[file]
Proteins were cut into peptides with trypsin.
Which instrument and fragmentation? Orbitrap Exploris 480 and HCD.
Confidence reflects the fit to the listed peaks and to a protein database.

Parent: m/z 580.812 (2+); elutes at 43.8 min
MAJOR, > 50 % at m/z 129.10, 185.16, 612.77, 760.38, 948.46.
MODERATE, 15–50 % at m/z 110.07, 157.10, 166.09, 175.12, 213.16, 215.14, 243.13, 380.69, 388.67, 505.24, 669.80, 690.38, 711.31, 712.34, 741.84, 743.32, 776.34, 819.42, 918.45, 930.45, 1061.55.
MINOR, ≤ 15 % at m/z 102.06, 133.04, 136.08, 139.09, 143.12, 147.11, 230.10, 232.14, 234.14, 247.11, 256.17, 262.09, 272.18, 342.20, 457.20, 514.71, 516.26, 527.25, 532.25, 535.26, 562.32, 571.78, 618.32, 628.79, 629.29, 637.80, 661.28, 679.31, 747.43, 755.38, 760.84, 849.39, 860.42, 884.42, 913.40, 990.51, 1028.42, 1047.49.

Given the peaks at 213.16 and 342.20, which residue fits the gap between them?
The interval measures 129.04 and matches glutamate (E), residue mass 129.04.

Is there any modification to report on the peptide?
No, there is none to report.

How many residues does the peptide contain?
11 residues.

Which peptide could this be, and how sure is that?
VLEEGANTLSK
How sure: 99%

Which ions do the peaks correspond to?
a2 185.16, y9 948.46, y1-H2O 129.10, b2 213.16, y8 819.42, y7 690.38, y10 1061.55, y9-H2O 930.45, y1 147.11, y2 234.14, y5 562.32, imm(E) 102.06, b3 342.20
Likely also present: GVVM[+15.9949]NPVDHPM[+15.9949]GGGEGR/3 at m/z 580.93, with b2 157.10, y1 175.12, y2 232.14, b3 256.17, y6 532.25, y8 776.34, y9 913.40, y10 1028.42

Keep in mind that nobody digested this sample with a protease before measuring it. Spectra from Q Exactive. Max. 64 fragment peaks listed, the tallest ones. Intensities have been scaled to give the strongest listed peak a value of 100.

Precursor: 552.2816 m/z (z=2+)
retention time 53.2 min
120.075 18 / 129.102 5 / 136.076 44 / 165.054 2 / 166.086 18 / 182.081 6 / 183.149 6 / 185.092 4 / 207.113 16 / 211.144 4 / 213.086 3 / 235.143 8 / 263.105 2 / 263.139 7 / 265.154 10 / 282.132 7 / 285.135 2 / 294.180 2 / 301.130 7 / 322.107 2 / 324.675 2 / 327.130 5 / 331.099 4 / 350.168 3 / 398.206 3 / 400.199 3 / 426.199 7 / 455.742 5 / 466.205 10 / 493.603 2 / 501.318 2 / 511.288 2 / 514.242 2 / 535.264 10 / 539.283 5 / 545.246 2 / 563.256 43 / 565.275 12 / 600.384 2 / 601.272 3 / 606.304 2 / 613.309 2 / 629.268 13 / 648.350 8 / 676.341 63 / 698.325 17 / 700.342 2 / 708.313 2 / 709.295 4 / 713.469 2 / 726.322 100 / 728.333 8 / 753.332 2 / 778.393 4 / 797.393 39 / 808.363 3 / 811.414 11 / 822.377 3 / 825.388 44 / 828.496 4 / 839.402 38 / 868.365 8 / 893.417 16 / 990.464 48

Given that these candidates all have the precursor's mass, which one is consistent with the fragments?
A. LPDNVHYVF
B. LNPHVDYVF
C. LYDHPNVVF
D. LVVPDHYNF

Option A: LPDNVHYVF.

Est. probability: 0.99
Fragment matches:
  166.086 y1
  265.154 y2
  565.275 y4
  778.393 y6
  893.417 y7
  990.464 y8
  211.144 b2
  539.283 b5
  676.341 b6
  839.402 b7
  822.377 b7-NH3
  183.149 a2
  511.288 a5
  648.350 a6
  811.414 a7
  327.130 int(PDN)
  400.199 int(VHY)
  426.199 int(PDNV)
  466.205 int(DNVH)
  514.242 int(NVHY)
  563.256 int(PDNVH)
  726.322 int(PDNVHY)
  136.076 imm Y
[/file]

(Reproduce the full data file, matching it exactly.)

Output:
Proteins were cut into peptides with trypsin.
Which instrument and fragmentation? Orbitrap Exploris 480 and HCD.
Confidence reflects the fit to the listed peaks and to a protein database.

Parent: m/z 580.812 (2+); elutes at 43.8 min
MAJOR, > 50 % at m/z 129.10, 185.16, 612.77, 760.38, 948.46.
MODERATE, 15–50 % at m/z 110.07, 157.10, 166.09, 175.12, 213.16, 215.14, 243.13, 380.69, 388.67, 505.24, 669.80, 690.38, 711.31, 712.34, 741.84, 743.32, 776.34, 819.42, 918.45, 930.45, 1061.55.
MINOR, ≤ 15 % at m/z 102.06, 133.04, 136.08, 139.09, 143.12, 147.11, 230.10, 232.14, 234.14, 247.11, 256.17, 262.09, 272.18, 342.20, 457.20, 514.71, 516.26, 527.25, 532.25, 535.26, 562.32, 571.78, 618.32, 628.79, 629.29, 637.80, 661.28, 679.31, 747.43, 755.38, 760.84, 849.39, 860.42, 884.42, 913.40, 990.51, 1028.42, 1047.49.

Given the peaks at 213.16 and 342.20, which residue fits the gap between them?
The interval measures 129.04 and matches glutamate (E), residue mass 129.04.

Is there any modification to report on the peptide?
No, there is none to report.

How many residues does the peptide contain?
11 residues.

Which peptide could this be, and how sure is that?
VLEEGANTLSK
How sure: 99%

Which ions do the peaks correspond to?
a2 185.16, y9 948.46, y1-H2O 129.10, b2 213.16, y8 819.42, y7 690.38, y10 1061.55, y9-H2O 930.45, y1 147.11, y2 234.14, y5 562.32, imm(E) 102.06, b3 342.20
Likely also present: GVVM[+15.9949]NPVDHPM[+15.9949]GGGEGR/3 at m/z 580.93, with b2 157.10, y1 175.12, y2 232.14, b3 256.17, y6 532.25, y8 776.34, y9 913.40, y10 1028.42

Keep in mind that nobody digested this sample with a protease before measuring it. Spectra from Q Exactive. Max. 64 fragment peaks listed, the tallest ones. Intensities have been scaled to give the strongest listed peak a value of 100.

Precursor: 552.2816 m/z (z=2+)
retention time 53.2 min
120.075 18 / 129.102 5 / 136.076 44 / 165.054 2 / 166.086 18 / 182.081 6 / 183.149 6 / 185.092 4 / 207.113 16 / 211.144 4 / 213.086 3 / 235.143 8 / 263.105 2 / 263.139 7 / 265.154 10 / 282.132 7 / 285.135 2 / 294.180 2 / 301.130 7 / 322.107 2 / 324.675 2 / 327.130 5 / 331.099 4 / 350.168 3 / 398.206 3 / 400.199 3 / 426.199 7 / 455.742 5 / 466.205 10 / 493.603 2 / 501.318 2 / 511.288 2 / 514.242 2 / 535.264 10 / 539.283 5 / 545.246 2 / 563.256 43 / 565.275 12 / 600.384 2 / 601.272 3 / 606.304 2 / 613.309 2 / 629.268 13 / 648.350 8 / 676.341 63 / 698.325 17 / 700.342 2 / 708.313 2 / 709.295 4 / 713.469 2 / 726.322 100 / 728.333 8 / 753.332 2 / 778.393 4 / 797.393 39 / 808.363 3 / 811.414 11 / 822.377 3 / 825.388 44 / 828.496 4 / 839.402 38 / 868.365 8 / 893.417 16 / 990.464 48

Given that these candidates all have the precursor's mass, which one is consistent with the fragments?
A. LPDNVHYVF
B. LNPHVDYVF
C. LYDHPNVVF
D. LVVPDHYNF

Option A: LPDNVHYVF.

Est. probability: 0.99
Fragment matches:
  166.086 y1
  265.154 y2
  565.275 y4
  778.393 y6
  893.417 y7
  990.464 y8
  211.144 b2
  539.283 b5
  676.341 b6
  839.402 b7
  822.377 b7-NH3
  183.149 a2
  511.288 a5
  648.350 a6
  811.414 a7
  327.130 int(PDN)
  400.199 int(VHY)
  426.199 int(PDNV)
  466.205 int(DNVH)
  514.242 int(NVHY)
  563.256 int(PDNVH)
  726.322 int(PDNVHY)
  136.076 imm Y